By Edwin Cartlidge of Nature magazine
The distribution of fallout from the crippled Fukushima Daiichi nuclear power plant has now been mapped by two independent teams. The charts reduce the uncertainty surrounding the amount of contamination across Japan, and help to show which areas should be safe to return to farming.
The accident at Fukushima occurred after a magnitude-9 earthquake and subsequent tsunami hit northeastern Japan on March 11. The disasters knocked out the plant's cooling system, causing several reactors to melt down and huge amounts of radioactive material to be emitted. One of the radionuclides released was cesium-137, which has a half-life of 30 years and poses a long-term health risk if absorbed by the soil in significant quantities.
Japan-wide maps of soil concentrations of the radionuclide cesium-137 can help the government to work out which areas are likely to be safe for farming.
At the end of August, Japan's Ministry of Education, Culture, Sports, Science and Technology (MEXT) released a map (see 'Directly comparing Fukushima to Chernobyl') showing cesium-137 concentrations in the soil from measurements at more than 2,000 locations in and around Fukushima. The map is helping the government to determine which areas can be returned to farming, which need their topsoil removed and which should be declared unfit for food production or even left uninhabited.
Two studies have now used different methods to map the fallout over larger areas. One, led by Teppei Yasunari of the Universities Space Research Association in Columbia, Maryland, maps cesium-137 concentrations throughout the nation.
The researchers fed meteorological data into a computer model to estimate how the cesium-137 emitted by the reactors would have spread through the atmosphere and been dumped over the land or sea. Because accurate data on the rate at which radionuclides were emitted are not available, they used daily measurements of cesium-137 depositions, carried out by MEXT at a single location in each prefecture, to constrain the modelling results.
Because deposition measurements were not taken for the first few days following the accident, the model only considers contamination that occurred from March 20 onwards.
Over the limit
Even so, the group concluded that in eastern Fukushima prefecture, cesium-137 concentrations exceeded the government limit of 2,500 becquerels per kilogram (Bq/kg), which the researchers say is enough to "severely impair" food production. In several neighbouring prefectures, levels exceeded 250 Bq/kg, enough to "partially impact" farming.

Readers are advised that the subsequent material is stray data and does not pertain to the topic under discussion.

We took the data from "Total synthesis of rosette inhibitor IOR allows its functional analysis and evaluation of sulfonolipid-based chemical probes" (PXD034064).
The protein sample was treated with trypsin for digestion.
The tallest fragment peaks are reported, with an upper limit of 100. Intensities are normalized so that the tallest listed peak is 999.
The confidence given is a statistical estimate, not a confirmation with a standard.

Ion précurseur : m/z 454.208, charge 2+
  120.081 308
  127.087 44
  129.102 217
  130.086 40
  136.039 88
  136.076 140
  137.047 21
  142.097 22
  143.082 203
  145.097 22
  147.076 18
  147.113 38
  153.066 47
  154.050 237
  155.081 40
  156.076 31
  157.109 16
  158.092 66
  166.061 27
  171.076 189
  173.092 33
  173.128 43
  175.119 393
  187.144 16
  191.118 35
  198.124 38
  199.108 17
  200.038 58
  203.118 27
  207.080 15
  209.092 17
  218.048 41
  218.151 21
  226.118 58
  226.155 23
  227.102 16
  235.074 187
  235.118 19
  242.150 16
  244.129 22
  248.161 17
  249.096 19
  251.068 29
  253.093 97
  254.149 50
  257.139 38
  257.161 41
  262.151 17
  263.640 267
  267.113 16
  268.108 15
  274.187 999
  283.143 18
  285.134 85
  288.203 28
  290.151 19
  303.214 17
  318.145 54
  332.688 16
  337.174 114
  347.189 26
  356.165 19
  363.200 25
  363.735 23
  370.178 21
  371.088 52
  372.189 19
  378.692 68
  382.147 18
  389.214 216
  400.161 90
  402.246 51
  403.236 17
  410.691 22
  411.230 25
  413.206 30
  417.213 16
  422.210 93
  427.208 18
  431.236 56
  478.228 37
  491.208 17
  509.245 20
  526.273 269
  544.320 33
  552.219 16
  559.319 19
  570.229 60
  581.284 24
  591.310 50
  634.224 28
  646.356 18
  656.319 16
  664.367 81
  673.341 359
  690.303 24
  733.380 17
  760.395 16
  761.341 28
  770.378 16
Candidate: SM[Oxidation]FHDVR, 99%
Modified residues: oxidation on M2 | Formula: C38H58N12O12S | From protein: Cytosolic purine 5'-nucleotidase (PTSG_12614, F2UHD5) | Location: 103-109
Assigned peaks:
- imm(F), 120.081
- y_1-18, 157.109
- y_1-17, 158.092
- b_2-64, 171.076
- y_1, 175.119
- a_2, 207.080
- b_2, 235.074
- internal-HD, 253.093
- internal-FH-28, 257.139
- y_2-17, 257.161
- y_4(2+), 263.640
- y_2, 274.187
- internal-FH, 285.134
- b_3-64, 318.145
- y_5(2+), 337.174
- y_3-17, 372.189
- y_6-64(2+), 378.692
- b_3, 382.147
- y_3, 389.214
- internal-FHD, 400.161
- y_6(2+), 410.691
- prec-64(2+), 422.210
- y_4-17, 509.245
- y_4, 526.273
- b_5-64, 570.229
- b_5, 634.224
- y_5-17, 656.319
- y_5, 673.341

In the second stud, Norikazu Kinoshita of the University of Tsukuba and his co-workers collected soil samples from 108 locations in eastern Japan -- in the Fukushima, Tochigi, Ibaraki, Saitama and Chiba prefectures. They measured the y-ray spectrum of the samples to work out the concentrations of cesium-137 and four other radionuclides (iodine-131, tellurium-129m, cesium-134 and cesium-136) in the soil.
The team did not have permission to enter the 20-kilometre exclusion zone around the plant, but found high concentrations of all five radionuclides in the Iitate hill district to the northwest of Fukushima Daiichi and the Naka-Dori valley to its west.
Rain played a major role in flushing the radionuclides out of the atmosphere, say the researchers. The team used a computer simulation to show that the soil contamination in the areas they studied was caused largely by downpours on 15 March in Fukushima and on March 21 in the other four prefectures.
Kinoshita's group calculated that the annual radiation dose would be about 40 millisievertsin Iitate and around 10 mSv in Naka-Dori, compared with the government limit of 20 mSv. Kinoshita says experts in radiation health maintain that there shouldn't be health problems below about 100 mSv, but cautions that the long-term effects of low doses still aren't fully understood.
Timothy Mousseau, an ecologist at the University of South Carolina in Columbia, welcomes the studies, saying that the maps help to validate the many measurements of radiation made by members of the public, and will allow the government to focus future surveys on the most contaminated areas. "The best measurement is one that you take rather than one you predict," he says. "But these models are good for setting the direction of further studies."
There is still considerable uncertainty regarding how much radiation the plant released. A study led by one of Yasunari's colleagues, Andreas Stohl of the Norwegian Institute for Air Research in Kjeller, estimated total cesium-137 emissions at 36 × 10^15 Bq. This is much higher than the lower bound contained within the Yasunari report of 5.6 × 10^15 Bq, and is also larger than the government's most recent estimate, published in June, of 15 × 10^15 Bq.
Gerald Kirchner, head of the division for radiation protection and the environment at Germany's Federal Office for Radiation Protection in Berlin, says that such differences are "absolutely what I would expect" given the limited data available.
"In the next 3-6 months we will have perhaps ten such assessments," he says. When we combine them, he adds, we will have a "good picture" of the radioactive emissions.
This article is reproduced with permission from the magazine Nature. The article was first published on November 14, 2011.